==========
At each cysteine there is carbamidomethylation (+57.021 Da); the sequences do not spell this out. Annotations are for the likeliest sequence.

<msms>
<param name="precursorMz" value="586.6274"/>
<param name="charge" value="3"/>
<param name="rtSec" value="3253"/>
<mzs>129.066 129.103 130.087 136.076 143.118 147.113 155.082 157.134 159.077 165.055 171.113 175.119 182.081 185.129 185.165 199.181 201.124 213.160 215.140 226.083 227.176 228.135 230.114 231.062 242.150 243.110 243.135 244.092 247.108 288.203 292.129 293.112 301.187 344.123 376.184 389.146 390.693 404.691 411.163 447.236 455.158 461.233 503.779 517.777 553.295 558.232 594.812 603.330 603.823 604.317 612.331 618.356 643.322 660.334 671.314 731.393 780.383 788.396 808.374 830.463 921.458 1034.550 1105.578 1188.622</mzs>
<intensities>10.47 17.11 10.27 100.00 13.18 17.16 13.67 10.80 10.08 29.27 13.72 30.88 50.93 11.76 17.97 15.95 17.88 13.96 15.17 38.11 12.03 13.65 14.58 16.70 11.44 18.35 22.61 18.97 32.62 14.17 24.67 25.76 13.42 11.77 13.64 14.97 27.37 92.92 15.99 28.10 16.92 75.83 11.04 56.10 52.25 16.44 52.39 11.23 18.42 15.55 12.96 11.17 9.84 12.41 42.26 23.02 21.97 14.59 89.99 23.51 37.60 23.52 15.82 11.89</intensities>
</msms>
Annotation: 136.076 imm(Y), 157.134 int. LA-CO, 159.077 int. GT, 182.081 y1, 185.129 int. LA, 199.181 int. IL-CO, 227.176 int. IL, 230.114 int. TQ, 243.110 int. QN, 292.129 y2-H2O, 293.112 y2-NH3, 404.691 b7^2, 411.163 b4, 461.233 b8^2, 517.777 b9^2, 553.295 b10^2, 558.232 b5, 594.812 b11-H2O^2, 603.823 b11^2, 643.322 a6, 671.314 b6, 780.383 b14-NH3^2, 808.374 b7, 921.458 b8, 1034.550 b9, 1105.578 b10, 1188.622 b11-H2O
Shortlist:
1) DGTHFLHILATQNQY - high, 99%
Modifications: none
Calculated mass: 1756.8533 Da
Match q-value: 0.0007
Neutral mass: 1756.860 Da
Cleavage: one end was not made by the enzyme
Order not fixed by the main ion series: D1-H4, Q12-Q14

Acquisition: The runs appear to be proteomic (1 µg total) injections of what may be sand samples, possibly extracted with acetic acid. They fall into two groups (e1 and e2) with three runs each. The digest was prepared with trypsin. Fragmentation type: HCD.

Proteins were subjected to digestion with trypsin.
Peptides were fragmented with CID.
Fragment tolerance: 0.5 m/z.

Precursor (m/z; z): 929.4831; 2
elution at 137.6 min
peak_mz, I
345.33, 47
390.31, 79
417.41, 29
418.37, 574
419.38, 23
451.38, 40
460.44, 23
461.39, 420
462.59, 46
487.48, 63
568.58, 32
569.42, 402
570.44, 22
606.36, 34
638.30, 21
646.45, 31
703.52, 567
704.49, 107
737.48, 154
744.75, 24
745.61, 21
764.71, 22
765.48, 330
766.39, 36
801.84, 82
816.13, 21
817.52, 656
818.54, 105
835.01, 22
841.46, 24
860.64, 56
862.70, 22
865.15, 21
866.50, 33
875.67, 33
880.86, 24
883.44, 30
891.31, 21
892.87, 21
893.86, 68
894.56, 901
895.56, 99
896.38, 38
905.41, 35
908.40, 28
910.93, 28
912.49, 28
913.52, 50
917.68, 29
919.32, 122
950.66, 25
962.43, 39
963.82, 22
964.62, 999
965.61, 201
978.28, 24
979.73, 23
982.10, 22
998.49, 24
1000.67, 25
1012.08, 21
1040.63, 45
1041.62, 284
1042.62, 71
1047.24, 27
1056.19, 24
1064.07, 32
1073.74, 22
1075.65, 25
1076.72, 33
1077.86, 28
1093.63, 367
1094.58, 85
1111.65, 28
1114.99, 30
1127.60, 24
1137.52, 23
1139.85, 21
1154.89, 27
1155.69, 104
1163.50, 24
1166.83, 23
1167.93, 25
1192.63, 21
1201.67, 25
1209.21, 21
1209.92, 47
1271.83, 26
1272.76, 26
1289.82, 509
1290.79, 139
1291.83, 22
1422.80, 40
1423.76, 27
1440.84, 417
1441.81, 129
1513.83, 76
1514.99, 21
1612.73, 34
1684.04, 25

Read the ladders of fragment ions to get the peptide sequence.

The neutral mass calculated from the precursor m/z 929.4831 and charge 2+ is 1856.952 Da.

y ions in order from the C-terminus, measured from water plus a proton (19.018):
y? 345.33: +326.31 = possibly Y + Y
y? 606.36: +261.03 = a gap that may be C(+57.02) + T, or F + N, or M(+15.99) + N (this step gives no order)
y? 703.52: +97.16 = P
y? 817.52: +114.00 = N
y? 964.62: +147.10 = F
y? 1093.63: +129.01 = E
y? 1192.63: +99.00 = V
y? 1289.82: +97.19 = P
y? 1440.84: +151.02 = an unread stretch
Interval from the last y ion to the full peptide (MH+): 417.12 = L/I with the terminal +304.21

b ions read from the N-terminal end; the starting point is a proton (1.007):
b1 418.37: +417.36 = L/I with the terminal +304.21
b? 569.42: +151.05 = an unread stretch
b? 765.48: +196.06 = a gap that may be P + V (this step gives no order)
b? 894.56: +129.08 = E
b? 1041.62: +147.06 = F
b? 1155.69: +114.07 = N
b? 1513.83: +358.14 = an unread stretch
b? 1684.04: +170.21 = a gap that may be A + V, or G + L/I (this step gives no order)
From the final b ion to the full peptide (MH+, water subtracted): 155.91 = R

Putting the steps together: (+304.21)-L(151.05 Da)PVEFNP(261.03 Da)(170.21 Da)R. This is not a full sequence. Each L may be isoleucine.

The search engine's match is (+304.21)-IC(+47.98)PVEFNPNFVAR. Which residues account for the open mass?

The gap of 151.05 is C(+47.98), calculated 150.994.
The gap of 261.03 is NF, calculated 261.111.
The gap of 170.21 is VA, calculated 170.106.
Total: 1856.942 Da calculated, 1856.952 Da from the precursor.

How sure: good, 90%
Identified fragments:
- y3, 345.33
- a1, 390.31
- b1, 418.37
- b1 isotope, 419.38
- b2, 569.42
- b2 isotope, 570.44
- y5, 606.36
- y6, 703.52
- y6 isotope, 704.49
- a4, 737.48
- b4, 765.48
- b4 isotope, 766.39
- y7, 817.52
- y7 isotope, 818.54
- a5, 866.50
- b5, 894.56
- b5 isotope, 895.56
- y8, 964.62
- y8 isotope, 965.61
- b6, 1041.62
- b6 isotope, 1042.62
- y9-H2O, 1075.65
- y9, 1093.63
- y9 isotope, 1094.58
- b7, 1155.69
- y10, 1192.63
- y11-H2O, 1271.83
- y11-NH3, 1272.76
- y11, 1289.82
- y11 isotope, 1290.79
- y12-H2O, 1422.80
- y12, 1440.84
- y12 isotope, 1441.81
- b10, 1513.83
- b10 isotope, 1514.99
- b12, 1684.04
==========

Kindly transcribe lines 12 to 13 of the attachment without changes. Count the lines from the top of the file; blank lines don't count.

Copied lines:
Modifications: none
Calculated mass: 1756.8533 Da